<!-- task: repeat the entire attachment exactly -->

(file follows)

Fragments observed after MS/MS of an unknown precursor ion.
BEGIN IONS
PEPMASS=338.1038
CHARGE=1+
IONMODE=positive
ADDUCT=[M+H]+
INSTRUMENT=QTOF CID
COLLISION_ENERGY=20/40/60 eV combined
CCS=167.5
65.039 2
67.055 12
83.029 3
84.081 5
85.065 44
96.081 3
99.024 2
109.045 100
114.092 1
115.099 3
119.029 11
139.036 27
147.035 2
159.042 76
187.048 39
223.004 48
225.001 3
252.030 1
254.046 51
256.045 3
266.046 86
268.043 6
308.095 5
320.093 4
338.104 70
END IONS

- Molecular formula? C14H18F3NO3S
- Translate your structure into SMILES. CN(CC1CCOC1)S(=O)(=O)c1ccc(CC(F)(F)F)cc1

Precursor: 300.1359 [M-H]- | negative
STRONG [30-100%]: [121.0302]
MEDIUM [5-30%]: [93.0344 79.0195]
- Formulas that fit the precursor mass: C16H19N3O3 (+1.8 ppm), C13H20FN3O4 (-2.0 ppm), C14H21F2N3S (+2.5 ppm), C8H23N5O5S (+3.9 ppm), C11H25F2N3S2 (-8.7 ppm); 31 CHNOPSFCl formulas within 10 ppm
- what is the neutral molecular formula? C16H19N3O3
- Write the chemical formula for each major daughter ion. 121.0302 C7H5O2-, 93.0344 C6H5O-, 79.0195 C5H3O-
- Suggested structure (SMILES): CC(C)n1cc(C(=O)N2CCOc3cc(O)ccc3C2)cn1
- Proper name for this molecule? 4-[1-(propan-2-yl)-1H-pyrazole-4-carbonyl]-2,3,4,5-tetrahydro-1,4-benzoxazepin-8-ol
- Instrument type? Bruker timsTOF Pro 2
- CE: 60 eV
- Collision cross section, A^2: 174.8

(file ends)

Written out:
Fragments observed after MS/MS of an unknown precursor ion.
BEGIN IONS
PEPMASS=338.1038
CHARGE=1+
IONMODE=positive
ADDUCT=[M+H]+
INSTRUMENT=QTOF CID
COLLISION_ENERGY=20/40/60 eV combined
CCS=167.5
65.039 2
67.055 12
83.029 3
84.081 5
85.065 44
96.081 3
99.024 2
109.045 100
114.092 1
115.099 3
119.029 11
139.036 27
147.035 2
159.042 76
187.048 39
223.004 48
225.001 3
252.030 1
254.046 51
256.045 3
266.046 86
268.043 6
308.095 5
320.093 4
338.104 70
END IONS

- Molecular formula? C14H18F3NO3S
- Translate your structure into SMILES. CN(CC1CCOC1)S(=O)(=O)c1ccc(CC(F)(F)F)cc1

Precursor: 300.1359 [M-H]- | negative
STRONG [30-100%]: [121.0302]
MEDIUM [5-30%]: [93.0344 79.0195]
- Formulas that fit the precursor mass: C16H19N3O3 (+1.8 ppm), C13H20FN3O4 (-2.0 ppm), C14H21F2N3S (+2.5 ppm), C8H23N5O5S (+3.9 ppm), C11H25F2N3S2 (-8.7 ppm); 31 CHNOPSFCl formulas within 10 ppm
- what is the neutral molecular formula? C16H19N3O3
- Write the chemical formula for each major daughter ion. 121.0302 C7H5O2-, 93.0344 C6H5O-, 79.0195 C5H3O-
- Suggested structure (SMILES): CC(C)n1cc(C(=O)N2CCOc3cc(O)ccc3C2)cn1
- Proper name for this molecule? 4-[1-(propan-2-yl)-1H-pyrazole-4-carbonyl]-2,3,4,5-tetrahydro-1,4-benzoxazepin-8-ol
- Instrument type? Bruker timsTOF Pro 2
- CE: 60 eV
- Collision cross section, A^2: 174.8